Blue sequins, red velvet, black lace its not your typical
classroom dress code, but Jeri Browns Jazz Vocal Repertoire is not
a typical course.
My philosophy for the course is that in order for a singer to understand
the repertoire of jazz they need to experience it, she said. When
students leave the course they can always go and research more repertoire,
but can they really swing? Can they feel the emotion that a singer feels
on stage in the spotlight, delivering a song that depicts the times? Thats
what this production is about.
The production When Bessie and Jelly Jam combines the self- proclaimed
King of Jazz, Jelly Roll Morton, and the Empress of the Blues, Bessie
Smith, with singing, dancing, acting and a whole lot of attitude. The
show, being presented at the Oscar Peterson Concert Hall Nov. 14 through
16, borrows from Broadways Jellys Last Jam and the
short play The Death of Bessie Smith and includes a tribute to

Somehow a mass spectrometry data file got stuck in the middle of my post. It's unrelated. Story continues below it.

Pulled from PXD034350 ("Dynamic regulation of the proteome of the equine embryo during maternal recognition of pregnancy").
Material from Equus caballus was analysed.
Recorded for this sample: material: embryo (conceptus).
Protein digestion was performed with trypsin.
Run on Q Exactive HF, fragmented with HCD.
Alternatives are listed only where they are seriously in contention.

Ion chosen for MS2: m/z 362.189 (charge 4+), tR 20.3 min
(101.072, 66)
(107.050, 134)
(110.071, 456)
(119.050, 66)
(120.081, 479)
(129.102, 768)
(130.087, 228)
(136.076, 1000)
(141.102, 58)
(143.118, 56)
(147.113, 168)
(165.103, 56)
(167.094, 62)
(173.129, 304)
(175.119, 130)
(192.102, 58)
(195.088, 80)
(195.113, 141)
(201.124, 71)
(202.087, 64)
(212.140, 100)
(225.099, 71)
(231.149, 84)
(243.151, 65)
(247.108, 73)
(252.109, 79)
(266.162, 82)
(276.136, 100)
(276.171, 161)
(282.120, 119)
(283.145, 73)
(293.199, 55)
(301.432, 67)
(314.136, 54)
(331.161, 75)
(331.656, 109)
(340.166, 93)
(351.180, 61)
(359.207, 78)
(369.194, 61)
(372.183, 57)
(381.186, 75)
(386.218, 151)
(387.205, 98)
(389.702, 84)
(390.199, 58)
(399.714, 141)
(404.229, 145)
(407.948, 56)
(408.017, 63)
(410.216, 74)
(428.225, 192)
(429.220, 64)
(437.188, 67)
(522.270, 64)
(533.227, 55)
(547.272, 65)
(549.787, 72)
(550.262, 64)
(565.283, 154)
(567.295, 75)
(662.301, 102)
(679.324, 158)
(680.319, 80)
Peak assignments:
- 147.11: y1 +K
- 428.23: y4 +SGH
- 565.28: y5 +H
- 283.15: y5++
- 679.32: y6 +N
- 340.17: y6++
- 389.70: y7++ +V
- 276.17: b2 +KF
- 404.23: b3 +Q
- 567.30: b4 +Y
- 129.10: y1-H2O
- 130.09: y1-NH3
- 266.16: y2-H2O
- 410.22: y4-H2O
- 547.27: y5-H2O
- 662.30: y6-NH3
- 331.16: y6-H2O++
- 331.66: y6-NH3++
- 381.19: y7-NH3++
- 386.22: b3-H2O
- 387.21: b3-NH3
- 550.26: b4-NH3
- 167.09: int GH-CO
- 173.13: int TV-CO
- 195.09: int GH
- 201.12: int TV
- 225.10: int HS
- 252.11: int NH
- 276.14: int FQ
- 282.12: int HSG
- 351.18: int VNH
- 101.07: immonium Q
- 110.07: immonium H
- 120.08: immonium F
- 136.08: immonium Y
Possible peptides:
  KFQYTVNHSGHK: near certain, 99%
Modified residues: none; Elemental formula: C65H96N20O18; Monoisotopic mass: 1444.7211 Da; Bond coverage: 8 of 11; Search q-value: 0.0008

Bessie Smiths compositions.
Student Karim Forde, who plays the roll of Jelly Roll Morton, has been
in a jazz vocal repertoire production before, and says students should
value the experience. Its another level, a whole different
ball game, he said.
According to Forde, Jelly is a really deep character who found security
in his music. Jeris teaching allows him to get into his character
and, he hopes, portray it with authenticity.
Its not like you have a book in front of you. You have no
choice but to live the character. It becomes part of you, and when the
show is over it stays with you, he said.
In addition to providing students with a unique way to absorb the history
and repertoire of jazz, Browns course creates a supportive, non-competitive
environment that allows students to use jazz to express their individual
Its an environment thats especially comforting to Lydia Leiffer,
who has been Browns student for three years. She first walked into
the class after a terrible accident left her barely able to speak. Brown
was able to get her up on a stage singing.
She removes fear and creates miracles. I feel totally blessed,
Leiffer said. The atmosphere is one of love you see and appreciate
the uniqueness of every person in the class. Shes a miracle worker,
and the shows are better than Broadway.
When Bessie and Jelly Jam will be playing at the Oscar Peterson Concert
Hall November 14 through 16 at 8 p.m. General admission is $5, free for
students with ID.